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The Beyerdynamic DT880 Discussion thread - Page 455

post #6811 of 7847
Quote:
Originally Posted by jgreen16 View Post
 
Quote:
Originally Posted by dyang View Post
 

Well, just think of this way…  If the sx-880 doesn't work for your headphones, it sure does sound good with vintage home speakers.  Just a thought…  <img data-cke-saved-src=

 



Yep, and I have what I consider a good pair of vintage speakers, JBL L110's. I'm the orginal owner. Bought them from the Base Exchange at Ramstein AB while serving in the Air Force. I also had a pair of JBL L220's but sold them prior to returning stateside. I see those selling on fleabay for between $2000-4000 these days.

 

 

SCORE!!!

 

Anything vintage JBL is awesome imho…  Congrats

 

I have Pioneers, 4 CS-63dx, 2 CS-88, 2 CS-77, and 2 CS-66 all MINT.  I really like 'em, and wouldn't trade anything for it.

post #6812 of 7847

On the subject of using speaker amps/receivers with headphones, I would strongly urge owners of high impedance phones to not only experiment with vintage units but even those from the 90s up to today. I use a still current Marantz SR4023 receiver and get great results with my DT880 Pro. In fact I've had good results from dozens of amps/receivers over the years, certainly to the quality of a Matrix M-Stage, which I used to own. (Of course, I've struck my share of duds too, but that's to be expected). Frankly, unless you're into upper echelon stuff or tubes, there's no real reason to buy a dedicated HP amp and a few reasons, like the convenience of remote control, not to. Even power consumption isn't really an issue. My SR4023 only uses around 20W in use (measured).

 

Of course, this applies to higher impedances. Lower impedances introduce other considerations. And then of course there's the added factor of portability if that's important.

post #6813 of 7847
Quote:
Originally Posted by pp312 View Post
 

On the subject of using speaker amps/receivers with headphones, I would strongly urge owners of high impedance phones to not only experiment with vintage units but even those from the 90s up to today. I use a still current Marantz SR4023 receiver and get great results with my DT880 Pro. In fact I've had good results from dozens of amps/receivers over the years, certainly to the quality of a Matrix M-Stage, which I used to own. (Of course, I've struck my share of duds too, but that's to be expected). Frankly, unless you're into upper echelon stuff or tubes, there's no real reason to buy a dedicated HP amp and a few reasons, like the convenience of remote control, not to. Even power consumption isn't really an issue. My SR4023 only uses around 20W in use (measured).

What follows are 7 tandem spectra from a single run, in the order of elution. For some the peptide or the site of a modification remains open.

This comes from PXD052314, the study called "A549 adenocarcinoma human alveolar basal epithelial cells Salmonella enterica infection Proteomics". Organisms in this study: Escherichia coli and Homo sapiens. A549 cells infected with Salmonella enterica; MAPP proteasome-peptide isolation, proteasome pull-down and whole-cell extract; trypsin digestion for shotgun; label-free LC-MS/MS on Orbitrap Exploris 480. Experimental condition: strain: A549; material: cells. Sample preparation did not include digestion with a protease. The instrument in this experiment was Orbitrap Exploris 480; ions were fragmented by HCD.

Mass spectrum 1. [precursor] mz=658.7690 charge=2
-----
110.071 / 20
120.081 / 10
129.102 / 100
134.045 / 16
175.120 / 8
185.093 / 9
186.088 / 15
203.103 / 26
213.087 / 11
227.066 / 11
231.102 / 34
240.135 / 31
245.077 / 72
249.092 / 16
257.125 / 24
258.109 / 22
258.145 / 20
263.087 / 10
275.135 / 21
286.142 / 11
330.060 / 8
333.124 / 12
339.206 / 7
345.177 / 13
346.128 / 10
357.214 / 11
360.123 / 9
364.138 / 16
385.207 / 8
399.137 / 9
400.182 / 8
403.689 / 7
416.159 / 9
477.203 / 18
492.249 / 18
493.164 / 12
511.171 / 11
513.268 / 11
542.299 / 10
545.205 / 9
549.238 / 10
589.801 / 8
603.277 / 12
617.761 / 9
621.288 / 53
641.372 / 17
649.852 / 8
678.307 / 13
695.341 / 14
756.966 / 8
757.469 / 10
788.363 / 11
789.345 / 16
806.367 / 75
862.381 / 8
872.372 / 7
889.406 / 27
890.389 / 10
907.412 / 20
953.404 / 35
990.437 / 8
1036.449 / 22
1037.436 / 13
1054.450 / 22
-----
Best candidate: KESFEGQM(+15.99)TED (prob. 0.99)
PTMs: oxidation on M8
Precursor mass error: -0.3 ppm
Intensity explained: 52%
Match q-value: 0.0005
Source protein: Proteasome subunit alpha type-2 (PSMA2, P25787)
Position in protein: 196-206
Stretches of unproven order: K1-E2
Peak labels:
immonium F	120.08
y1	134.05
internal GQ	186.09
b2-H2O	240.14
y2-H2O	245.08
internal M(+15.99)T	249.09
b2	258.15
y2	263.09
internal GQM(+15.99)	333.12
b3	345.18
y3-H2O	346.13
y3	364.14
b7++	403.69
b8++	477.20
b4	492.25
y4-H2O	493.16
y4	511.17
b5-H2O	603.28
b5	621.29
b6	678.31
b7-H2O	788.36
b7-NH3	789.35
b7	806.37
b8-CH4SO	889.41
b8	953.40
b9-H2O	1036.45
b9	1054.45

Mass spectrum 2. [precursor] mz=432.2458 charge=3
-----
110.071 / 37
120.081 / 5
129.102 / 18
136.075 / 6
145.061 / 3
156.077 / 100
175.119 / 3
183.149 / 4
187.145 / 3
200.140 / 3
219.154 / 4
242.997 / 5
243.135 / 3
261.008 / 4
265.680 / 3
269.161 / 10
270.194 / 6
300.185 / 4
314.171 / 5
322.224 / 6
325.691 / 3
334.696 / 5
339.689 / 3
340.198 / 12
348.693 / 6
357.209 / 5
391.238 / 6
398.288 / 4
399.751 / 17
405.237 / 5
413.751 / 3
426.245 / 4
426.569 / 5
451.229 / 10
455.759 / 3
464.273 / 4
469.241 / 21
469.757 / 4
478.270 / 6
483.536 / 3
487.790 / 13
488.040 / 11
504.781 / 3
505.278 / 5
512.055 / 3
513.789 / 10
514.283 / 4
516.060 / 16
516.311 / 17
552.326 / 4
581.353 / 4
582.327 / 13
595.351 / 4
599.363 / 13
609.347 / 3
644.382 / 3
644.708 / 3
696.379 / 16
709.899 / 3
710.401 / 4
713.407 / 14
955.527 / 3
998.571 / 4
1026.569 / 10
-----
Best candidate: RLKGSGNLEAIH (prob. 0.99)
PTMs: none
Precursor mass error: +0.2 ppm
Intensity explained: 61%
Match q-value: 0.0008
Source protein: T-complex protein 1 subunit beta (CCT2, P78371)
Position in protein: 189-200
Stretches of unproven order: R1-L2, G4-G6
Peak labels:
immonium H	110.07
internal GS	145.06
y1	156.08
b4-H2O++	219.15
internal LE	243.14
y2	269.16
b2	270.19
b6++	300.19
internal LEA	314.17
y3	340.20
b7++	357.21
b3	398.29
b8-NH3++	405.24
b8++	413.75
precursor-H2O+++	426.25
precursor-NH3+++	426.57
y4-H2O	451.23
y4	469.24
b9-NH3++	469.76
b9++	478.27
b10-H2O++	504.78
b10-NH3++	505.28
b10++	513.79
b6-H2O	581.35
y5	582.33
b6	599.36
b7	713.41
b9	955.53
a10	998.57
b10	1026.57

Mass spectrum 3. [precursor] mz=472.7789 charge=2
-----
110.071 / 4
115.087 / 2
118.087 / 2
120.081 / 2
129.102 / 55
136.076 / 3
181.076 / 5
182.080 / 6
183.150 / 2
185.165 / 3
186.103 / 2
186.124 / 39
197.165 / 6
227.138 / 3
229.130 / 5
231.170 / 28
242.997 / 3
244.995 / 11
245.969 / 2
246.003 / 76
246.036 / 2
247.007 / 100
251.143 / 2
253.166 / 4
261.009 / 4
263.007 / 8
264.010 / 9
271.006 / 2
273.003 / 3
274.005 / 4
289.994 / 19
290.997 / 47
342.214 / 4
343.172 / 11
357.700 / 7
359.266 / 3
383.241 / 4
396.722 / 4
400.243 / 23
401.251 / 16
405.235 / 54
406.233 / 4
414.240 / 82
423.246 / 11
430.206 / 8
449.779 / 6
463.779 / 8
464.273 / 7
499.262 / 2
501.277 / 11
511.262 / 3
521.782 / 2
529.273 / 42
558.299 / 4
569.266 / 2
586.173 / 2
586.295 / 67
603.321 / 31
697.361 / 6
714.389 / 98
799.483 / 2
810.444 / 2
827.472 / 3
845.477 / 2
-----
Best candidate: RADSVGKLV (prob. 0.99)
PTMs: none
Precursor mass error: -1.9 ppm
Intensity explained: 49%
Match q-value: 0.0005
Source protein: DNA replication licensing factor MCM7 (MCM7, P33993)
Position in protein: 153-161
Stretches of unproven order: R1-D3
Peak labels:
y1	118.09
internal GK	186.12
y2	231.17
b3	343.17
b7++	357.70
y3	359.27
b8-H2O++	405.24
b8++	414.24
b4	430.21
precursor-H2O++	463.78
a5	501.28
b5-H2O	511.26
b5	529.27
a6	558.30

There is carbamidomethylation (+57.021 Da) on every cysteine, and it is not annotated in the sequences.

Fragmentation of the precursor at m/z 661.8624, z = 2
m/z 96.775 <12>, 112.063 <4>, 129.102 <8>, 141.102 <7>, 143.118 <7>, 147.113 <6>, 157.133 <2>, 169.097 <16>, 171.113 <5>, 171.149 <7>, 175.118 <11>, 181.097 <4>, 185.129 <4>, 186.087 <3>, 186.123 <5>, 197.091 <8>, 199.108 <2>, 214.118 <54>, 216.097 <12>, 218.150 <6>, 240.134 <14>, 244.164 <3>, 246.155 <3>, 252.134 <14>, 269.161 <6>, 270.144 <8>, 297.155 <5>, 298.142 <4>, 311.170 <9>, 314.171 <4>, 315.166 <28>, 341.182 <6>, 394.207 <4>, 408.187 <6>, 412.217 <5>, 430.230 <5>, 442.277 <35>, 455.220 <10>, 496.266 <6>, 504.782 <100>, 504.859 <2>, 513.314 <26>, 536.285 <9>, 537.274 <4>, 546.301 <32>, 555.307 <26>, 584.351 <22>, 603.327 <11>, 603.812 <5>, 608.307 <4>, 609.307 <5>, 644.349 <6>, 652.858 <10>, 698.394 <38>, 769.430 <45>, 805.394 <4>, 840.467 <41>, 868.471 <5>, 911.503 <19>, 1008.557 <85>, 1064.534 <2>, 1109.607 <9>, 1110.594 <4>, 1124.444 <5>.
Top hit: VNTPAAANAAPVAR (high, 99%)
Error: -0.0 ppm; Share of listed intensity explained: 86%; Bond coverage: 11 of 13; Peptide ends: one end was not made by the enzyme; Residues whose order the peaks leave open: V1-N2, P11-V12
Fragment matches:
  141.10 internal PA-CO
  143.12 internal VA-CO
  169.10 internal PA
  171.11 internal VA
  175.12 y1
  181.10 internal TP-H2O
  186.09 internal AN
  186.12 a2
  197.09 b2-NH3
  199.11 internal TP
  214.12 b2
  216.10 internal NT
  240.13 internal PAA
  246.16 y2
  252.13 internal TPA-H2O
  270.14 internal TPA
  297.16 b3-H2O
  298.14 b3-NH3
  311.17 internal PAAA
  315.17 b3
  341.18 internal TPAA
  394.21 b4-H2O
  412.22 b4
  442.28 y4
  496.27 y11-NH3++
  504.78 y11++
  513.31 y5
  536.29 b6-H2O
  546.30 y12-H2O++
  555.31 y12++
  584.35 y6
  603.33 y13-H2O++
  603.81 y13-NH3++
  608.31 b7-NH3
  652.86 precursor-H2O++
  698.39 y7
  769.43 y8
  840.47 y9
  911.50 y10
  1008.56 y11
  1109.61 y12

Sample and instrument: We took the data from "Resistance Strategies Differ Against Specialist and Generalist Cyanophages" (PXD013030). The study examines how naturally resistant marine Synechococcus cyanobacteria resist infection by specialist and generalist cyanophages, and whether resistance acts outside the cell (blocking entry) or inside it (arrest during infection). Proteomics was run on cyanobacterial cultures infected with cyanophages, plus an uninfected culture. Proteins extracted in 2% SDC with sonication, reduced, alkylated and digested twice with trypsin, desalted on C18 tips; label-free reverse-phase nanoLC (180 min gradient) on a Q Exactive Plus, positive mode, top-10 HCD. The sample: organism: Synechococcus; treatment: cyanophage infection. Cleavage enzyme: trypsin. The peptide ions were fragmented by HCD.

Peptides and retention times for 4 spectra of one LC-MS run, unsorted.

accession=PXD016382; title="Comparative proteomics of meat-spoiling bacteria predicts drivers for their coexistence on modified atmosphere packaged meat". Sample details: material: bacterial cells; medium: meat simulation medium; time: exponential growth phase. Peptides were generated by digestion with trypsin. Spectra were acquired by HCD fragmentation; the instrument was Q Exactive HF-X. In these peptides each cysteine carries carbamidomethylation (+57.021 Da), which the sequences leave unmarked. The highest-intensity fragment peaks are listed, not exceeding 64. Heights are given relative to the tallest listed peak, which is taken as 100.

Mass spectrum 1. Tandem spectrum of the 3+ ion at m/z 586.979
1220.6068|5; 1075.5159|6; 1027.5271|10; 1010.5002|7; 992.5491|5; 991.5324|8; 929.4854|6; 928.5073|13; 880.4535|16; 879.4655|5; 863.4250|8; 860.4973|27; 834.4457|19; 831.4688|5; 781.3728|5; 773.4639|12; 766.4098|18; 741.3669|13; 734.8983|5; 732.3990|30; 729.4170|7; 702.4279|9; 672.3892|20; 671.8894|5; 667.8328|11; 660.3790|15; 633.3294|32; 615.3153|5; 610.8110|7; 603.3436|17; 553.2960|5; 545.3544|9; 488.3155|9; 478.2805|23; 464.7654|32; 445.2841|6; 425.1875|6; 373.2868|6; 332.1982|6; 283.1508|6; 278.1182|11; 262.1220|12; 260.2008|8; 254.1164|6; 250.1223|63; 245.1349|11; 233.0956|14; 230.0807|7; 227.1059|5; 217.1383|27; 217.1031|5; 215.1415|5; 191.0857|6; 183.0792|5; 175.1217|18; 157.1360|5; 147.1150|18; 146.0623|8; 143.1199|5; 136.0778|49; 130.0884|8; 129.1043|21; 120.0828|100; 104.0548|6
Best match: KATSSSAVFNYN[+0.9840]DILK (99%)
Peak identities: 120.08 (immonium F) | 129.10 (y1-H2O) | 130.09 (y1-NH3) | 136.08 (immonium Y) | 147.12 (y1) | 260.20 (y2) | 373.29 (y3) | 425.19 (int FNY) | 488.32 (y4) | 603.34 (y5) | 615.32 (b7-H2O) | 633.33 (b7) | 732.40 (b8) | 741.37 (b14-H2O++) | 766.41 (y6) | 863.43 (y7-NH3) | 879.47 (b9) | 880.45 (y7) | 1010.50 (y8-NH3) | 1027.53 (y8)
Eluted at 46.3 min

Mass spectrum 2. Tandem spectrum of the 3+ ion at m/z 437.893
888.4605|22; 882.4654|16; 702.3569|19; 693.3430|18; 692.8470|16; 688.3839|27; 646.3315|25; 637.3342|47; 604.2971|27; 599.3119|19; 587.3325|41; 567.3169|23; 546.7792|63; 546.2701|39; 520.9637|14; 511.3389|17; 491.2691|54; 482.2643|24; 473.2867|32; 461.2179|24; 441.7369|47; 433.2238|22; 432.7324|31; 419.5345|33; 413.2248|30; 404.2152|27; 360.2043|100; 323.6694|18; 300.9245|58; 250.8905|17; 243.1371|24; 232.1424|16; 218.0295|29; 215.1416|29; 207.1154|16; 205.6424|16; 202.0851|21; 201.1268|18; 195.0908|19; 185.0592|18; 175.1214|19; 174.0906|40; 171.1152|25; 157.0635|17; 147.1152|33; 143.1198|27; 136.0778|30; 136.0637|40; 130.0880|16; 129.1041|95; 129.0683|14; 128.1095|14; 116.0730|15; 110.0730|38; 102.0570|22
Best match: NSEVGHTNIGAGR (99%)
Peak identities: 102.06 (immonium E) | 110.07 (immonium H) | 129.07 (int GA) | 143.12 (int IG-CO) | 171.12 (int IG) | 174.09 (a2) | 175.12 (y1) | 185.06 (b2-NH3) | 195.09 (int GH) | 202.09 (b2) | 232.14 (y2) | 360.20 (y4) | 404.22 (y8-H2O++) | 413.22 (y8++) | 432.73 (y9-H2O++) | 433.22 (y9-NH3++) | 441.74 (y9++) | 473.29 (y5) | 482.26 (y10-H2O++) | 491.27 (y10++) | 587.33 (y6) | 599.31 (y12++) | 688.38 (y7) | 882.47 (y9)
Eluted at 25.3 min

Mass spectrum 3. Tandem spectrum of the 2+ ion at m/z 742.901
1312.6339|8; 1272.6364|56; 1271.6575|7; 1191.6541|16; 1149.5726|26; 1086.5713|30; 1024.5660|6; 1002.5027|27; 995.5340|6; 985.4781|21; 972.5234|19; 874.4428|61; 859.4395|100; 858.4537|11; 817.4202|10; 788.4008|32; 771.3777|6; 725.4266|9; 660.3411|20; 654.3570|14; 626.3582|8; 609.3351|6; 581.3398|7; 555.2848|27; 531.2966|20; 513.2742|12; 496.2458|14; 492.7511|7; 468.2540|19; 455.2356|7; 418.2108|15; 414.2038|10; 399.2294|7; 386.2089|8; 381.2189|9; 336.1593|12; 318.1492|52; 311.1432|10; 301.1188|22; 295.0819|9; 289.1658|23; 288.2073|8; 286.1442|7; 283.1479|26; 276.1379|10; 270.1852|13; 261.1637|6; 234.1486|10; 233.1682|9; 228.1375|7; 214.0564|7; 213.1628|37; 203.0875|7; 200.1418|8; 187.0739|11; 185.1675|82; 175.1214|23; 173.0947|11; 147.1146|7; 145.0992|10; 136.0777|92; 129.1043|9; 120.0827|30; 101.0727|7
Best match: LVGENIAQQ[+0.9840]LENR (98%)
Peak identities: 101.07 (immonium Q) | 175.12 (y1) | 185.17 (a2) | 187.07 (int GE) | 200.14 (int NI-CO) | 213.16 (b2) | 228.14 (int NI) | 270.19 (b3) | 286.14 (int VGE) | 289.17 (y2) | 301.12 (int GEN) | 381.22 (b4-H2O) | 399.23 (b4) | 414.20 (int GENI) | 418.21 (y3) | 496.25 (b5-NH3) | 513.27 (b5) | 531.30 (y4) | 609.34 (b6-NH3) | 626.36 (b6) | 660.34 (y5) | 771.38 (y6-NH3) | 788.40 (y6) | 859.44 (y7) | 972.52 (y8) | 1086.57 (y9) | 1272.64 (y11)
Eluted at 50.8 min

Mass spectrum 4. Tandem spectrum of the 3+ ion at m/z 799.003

Of course, this applies to higher impedances. Lower impedances introduce other considerations. And then of course there's the added factor of portability if that's important.

 

The Matrix M Stage is superior to all the receiver's headphone jacks?

post #6814 of 7847

Sorry, must be my poor writing. I meant most (but not all) of the receiver's HP jacks have been at least up to the quality of a Matrix M-Stage, which incidentally I found to be extremely neutral. But I tend to stick with Marantz. There aren't huge differences, and NAD and Rotel are good too, but for a safe bet Marantz is hard to beat. Even their AV receivers (I also have an SR4200) sound good. But here I'm talking about stuff from the last 20 years, not vintage. I know nothing about vintage gear.

post #6815 of 7847
Quote:
Originally Posted by pp312 View Post
 

Sorry, must be my poor writing. I meant most (but not all) of the receiver's HP jacks have been at least up to the quality of a Matrix M-Stage, which incidentally I found to be extremely neutral. But I tend to stick with Marantz. There aren't huge differences, and NAD and Rotel are good too, but for a safe bet Marantz is hard to beat. Even their AV receivers (I also have an SR4200) sound good. But here I'm talking about stuff from the last 20 years, not vintage. I know nothing about vintage gear.